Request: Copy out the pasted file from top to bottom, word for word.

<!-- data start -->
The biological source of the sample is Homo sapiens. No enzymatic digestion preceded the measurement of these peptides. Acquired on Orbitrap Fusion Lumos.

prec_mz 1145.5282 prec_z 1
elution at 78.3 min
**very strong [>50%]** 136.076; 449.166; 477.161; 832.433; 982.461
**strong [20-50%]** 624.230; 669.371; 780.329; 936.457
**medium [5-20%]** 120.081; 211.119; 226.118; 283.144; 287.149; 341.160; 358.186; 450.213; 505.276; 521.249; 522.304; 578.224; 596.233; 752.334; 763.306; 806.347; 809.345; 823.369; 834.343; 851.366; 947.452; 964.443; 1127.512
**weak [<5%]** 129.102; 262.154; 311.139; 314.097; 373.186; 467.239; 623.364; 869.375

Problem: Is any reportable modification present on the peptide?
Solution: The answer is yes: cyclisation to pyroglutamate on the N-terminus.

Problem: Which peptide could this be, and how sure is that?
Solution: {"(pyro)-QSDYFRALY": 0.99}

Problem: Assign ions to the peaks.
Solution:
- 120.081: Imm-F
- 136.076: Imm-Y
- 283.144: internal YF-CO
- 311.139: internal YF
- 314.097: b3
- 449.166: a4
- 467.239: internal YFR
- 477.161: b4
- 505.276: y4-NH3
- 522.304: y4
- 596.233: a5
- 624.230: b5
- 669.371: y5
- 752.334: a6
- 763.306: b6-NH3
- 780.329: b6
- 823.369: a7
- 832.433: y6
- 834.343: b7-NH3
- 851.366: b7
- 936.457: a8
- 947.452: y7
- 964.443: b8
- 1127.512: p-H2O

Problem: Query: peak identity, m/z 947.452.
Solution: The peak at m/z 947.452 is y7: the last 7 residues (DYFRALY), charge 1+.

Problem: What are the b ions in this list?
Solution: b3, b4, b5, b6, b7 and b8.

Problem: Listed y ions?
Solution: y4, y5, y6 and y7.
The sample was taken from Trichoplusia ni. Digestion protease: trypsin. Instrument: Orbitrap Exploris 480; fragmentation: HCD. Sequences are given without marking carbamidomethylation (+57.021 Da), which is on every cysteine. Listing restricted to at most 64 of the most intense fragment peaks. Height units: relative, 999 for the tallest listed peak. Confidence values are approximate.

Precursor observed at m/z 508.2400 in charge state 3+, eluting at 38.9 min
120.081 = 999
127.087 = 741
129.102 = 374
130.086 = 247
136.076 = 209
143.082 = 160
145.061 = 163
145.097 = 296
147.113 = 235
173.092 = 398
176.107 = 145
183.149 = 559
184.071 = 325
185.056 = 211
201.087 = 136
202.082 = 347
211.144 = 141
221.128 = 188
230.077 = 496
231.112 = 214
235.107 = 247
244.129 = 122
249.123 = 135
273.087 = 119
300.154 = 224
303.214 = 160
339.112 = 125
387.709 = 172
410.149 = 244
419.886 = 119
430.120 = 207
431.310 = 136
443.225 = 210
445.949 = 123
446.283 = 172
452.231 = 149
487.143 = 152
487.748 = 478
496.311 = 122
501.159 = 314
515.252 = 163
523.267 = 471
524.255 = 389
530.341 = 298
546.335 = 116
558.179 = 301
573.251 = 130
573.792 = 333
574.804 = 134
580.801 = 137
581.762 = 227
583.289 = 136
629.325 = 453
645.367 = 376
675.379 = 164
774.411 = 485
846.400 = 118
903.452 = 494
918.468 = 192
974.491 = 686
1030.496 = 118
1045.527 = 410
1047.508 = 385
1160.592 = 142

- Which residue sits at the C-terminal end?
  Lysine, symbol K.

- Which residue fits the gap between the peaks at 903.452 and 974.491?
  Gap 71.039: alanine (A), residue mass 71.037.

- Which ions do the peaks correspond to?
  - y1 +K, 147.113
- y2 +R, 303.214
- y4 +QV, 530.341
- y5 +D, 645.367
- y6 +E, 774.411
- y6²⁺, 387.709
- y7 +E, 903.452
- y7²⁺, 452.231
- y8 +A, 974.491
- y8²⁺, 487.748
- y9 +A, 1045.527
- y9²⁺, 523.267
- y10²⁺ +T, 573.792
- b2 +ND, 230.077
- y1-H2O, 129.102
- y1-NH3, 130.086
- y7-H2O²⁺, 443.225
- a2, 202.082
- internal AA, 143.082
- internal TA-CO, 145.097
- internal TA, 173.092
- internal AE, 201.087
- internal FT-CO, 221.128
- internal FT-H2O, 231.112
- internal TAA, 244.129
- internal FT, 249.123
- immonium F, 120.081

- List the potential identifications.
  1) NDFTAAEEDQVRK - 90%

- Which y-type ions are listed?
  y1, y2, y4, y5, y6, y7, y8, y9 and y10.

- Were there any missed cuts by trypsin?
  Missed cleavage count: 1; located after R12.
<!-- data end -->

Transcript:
The biological source of the sample is Homo sapiens. No enzymatic digestion preceded the measurement of these peptides. Acquired on Orbitrap Fusion Lumos.

prec_mz 1145.5282 prec_z 1
elution at 78.3 min
**very strong [>50%]** 136.076; 449.166; 477.161; 832.433; 982.461
**strong [20-50%]** 624.230; 669.371; 780.329; 936.457
**medium [5-20%]** 120.081; 211.119; 226.118; 283.144; 287.149; 341.160; 358.186; 450.213; 505.276; 521.249; 522.304; 578.224; 596.233; 752.334; 763.306; 806.347; 809.345; 823.369; 834.343; 851.366; 947.452; 964.443; 1127.512
**weak [<5%]** 129.102; 262.154; 311.139; 314.097; 373.186; 467.239; 623.364; 869.375

Problem: Is any reportable modification present on the peptide?
Solution: The answer is yes: cyclisation to pyroglutamate on the N-terminus.

Problem: Which peptide could this be, and how sure is that?
Solution: {"(pyro)-QSDYFRALY": 0.99}

Problem: Assign ions to the peaks.
Solution:
- 120.081: Imm-F
- 136.076: Imm-Y
- 283.144: internal YF-CO
- 311.139: internal YF
- 314.097: b3
- 449.166: a4
- 467.239: internal YFR
- 477.161: b4
- 505.276: y4-NH3
- 522.304: y4
- 596.233: a5
- 624.230: b5
- 669.371: y5
- 752.334: a6
- 763.306: b6-NH3
- 780.329: b6
- 823.369: a7
- 832.433: y6
- 834.343: b7-NH3
- 851.366: b7
- 936.457: a8
- 947.452: y7
- 964.443: b8
- 1127.512: p-H2O

Problem: Query: peak identity, m/z 947.452.
Solution: The peak at m/z 947.452 is y7: the last 7 residues (DYFRALY), charge 1+.

Problem: What are the b ions in this list?
Solution: b3, b4, b5, b6, b7 and b8.

Problem: Listed y ions?
Solution: y4, y5, y6 and y7.
The sample was taken from Trichoplusia ni. Digestion protease: trypsin. Instrument: Orbitrap Exploris 480; fragmentation: HCD. Sequences are given without marking carbamidomethylation (+57.021 Da), which is on every cysteine. Listing restricted to at most 64 of the most intense fragment peaks. Height units: relative, 999 for the tallest listed peak. Confidence values are approximate.

Precursor observed at m/z 508.2400 in charge state 3+, eluting at 38.9 min
120.081 = 999
127.087 = 741
129.102 = 374
130.086 = 247
136.076 = 209
143.082 = 160
145.061 = 163
145.097 = 296
147.113 = 235
173.092 = 398
176.107 = 145
183.149 = 559
184.071 = 325
185.056 = 211
201.087 = 136
202.082 = 347
211.144 = 141
221.128 = 188
230.077 = 496
231.112 = 214
235.107 = 247
244.129 = 122
249.123 = 135
273.087 = 119
300.154 = 224
303.214 = 160
339.112 = 125
387.709 = 172
410.149 = 244
419.886 = 119
430.120 = 207
431.310 = 136
443.225 = 210
445.949 = 123
446.283 = 172
452.231 = 149
487.143 = 152
487.748 = 478
496.311 = 122
501.159 = 314
515.252 = 163
523.267 = 471
524.255 = 389
530.341 = 298
546.335 = 116
558.179 = 301
573.251 = 130
573.792 = 333
574.804 = 134
580.801 = 137
581.762 = 227
583.289 = 136
629.325 = 453
645.367 = 376
675.379 = 164
774.411 = 485
846.400 = 118
903.452 = 494
918.468 = 192
974.491 = 686
1030.496 = 118
1045.527 = 410
1047.508 = 385
1160.592 = 142

- Which residue sits at the C-terminal end?
  Lysine, symbol K.

- Which residue fits the gap between the peaks at 903.452 and 974.491?
  Gap 71.039: alanine (A), residue mass 71.037.

- Which ions do the peaks correspond to?
  - y1 +K, 147.113
- y2 +R, 303.214
- y4 +QV, 530.341
- y5 +D, 645.367
- y6 +E, 774.411
- y6²⁺, 387.709
- y7 +E, 903.452
- y7²⁺, 452.231
- y8 +A, 974.491
- y8²⁺, 487.748
- y9 +A, 1045.527
- y9²⁺, 523.267
- y10²⁺ +T, 573.792
- b2 +ND, 230.077
- y1-H2O, 129.102
- y1-NH3, 130.086
- y7-H2O²⁺, 443.225
- a2, 202.082
- internal AA, 143.082
- internal TA-CO, 145.097
- internal TA, 173.092
- internal AE, 201.087
- internal FT-CO, 221.128
- internal FT-H2O, 231.112
- internal TAA, 244.129
- internal FT, 249.123
- immonium F, 120.081

- List the potential identifications.
  1) NDFTAAEEDQVRK - 90%

- Which y-type ions are listed?
  y1, y2, y4, y5, y6, y7, y8, y9 and y10.

- Were there any missed cuts by trypsin?
  Missed cleavage count: 1; located after R12.